Fund-raising for historic building restoration in the 1920s

1920s postcard sold to raise funds for the restoration of the "New St George's Chruch in Bucharest (private collection)

This is an interesting piece of fund-raising history for the restoration of ancient buildings, dating from the 1920s. It shows how the then Bucharest people were probably much more preoccupied with saving the city’s architectural heritage than their actual counterparts; a measure of the how gravely the identity of the locals has been eroded during the communist regime and the last two decades of chaotic transition to a market economy. The text on the postcard translates as follows: “Save the New St George’s church historical monument from becoming a ruin, there where the great Prince Constantin Brancoveanu lies”. The proceeds from the print sale were intended for the structural consolidation and restoration works of the New St George’s Church in central Bucharest, one of the most important basilicas of the city, where it is said that the headless body of the Prince Constantin Brancoveanu rests. The prince was beheaded in 1714 by the Ottoman overlords in Istanbul on treason charges (suspected of covertly joining Russia’s Tsar Peter the Great in his 1711 unsuccessful offensive in Moldova). Prince Brancoveanu is a pivotal figure in Romanian history, being known as an able administrator of Wallachia and a fabulously wealthy aristocrat (the Ottoman overlords even nicknamed him “Altin Bas”/ the “Golden Prince”) and builder of fine palaces and churches. The architectural style that emerged in the late c17th and early c18th as the result of Brancoveanu’s building programme is called “Brancovenesc” or sometime “Romanian Renaissance” style, a fascinating synthesis between the Byzantine, Ottoman, Renaissance and Baroque architecture that precedes and inspires the modern Neo-Romanian architectural style.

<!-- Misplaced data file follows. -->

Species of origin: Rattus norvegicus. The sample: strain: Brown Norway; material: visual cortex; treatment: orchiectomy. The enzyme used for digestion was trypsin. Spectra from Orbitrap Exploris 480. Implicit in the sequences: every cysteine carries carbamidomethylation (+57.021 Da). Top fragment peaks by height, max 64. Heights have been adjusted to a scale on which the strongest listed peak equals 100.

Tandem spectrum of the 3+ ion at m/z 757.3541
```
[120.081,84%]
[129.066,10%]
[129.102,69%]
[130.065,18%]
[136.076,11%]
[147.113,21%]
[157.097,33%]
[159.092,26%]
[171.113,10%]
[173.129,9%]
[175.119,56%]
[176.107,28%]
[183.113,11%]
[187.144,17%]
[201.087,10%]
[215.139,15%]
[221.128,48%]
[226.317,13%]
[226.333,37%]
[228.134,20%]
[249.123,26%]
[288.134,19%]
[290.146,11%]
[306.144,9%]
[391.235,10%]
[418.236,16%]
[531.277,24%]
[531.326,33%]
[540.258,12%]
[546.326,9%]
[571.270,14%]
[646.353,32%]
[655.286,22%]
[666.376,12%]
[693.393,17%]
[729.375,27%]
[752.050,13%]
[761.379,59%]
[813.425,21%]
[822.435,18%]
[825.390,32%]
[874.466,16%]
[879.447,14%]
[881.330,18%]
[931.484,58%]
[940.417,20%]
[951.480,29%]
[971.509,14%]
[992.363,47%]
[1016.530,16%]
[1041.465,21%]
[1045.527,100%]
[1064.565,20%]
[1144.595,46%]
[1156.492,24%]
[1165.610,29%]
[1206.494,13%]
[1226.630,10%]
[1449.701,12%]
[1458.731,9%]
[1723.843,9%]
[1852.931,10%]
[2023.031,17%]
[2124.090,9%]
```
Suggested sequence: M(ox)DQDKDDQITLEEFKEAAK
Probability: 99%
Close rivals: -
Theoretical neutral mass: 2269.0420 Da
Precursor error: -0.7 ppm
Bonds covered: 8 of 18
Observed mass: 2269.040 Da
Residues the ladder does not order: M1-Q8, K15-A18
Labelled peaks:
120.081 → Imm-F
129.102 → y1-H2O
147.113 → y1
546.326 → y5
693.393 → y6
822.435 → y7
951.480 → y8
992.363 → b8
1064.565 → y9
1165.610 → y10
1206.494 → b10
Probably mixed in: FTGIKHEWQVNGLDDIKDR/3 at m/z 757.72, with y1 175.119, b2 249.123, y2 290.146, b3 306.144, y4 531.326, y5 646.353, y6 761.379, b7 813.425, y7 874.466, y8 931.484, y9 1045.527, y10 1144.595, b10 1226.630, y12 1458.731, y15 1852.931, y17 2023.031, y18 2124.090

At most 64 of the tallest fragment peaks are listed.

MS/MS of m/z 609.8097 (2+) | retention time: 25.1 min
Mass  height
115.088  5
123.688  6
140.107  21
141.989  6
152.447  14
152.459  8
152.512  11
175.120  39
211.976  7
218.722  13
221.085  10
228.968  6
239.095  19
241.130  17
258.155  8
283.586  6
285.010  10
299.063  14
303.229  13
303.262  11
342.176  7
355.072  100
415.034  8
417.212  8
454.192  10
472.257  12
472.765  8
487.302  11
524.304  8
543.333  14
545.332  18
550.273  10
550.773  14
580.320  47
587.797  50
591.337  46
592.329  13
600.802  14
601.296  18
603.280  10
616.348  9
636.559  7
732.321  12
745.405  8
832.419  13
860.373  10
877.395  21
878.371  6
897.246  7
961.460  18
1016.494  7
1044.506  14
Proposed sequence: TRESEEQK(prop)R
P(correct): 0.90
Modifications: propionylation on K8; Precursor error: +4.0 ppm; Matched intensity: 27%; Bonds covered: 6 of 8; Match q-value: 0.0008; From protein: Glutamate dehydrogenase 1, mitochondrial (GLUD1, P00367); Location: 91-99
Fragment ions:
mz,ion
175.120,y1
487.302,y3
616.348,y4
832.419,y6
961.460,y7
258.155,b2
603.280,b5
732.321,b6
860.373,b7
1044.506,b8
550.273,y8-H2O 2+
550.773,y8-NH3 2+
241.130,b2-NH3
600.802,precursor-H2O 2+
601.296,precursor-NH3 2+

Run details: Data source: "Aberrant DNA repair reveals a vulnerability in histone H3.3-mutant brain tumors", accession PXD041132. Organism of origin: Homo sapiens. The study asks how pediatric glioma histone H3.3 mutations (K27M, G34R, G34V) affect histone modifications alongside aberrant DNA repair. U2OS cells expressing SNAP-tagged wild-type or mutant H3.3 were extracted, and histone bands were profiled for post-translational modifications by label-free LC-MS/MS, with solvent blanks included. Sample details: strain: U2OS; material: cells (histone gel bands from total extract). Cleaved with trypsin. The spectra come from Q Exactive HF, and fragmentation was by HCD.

I endeavor through this daily series of daily articles to inspire appreciation of the historic houses of Romania, a virtually undiscovered, but fascinating chapter of European architectural history and heritage.


If you plan acquiring a historic property in Romania or start a renovation project, I would be delighted to advice you in sourcing the property, specialist research, planning permissions, restoration project management, etc. To discuss your particular plan please see my contact details in the Contactpage of this weblog.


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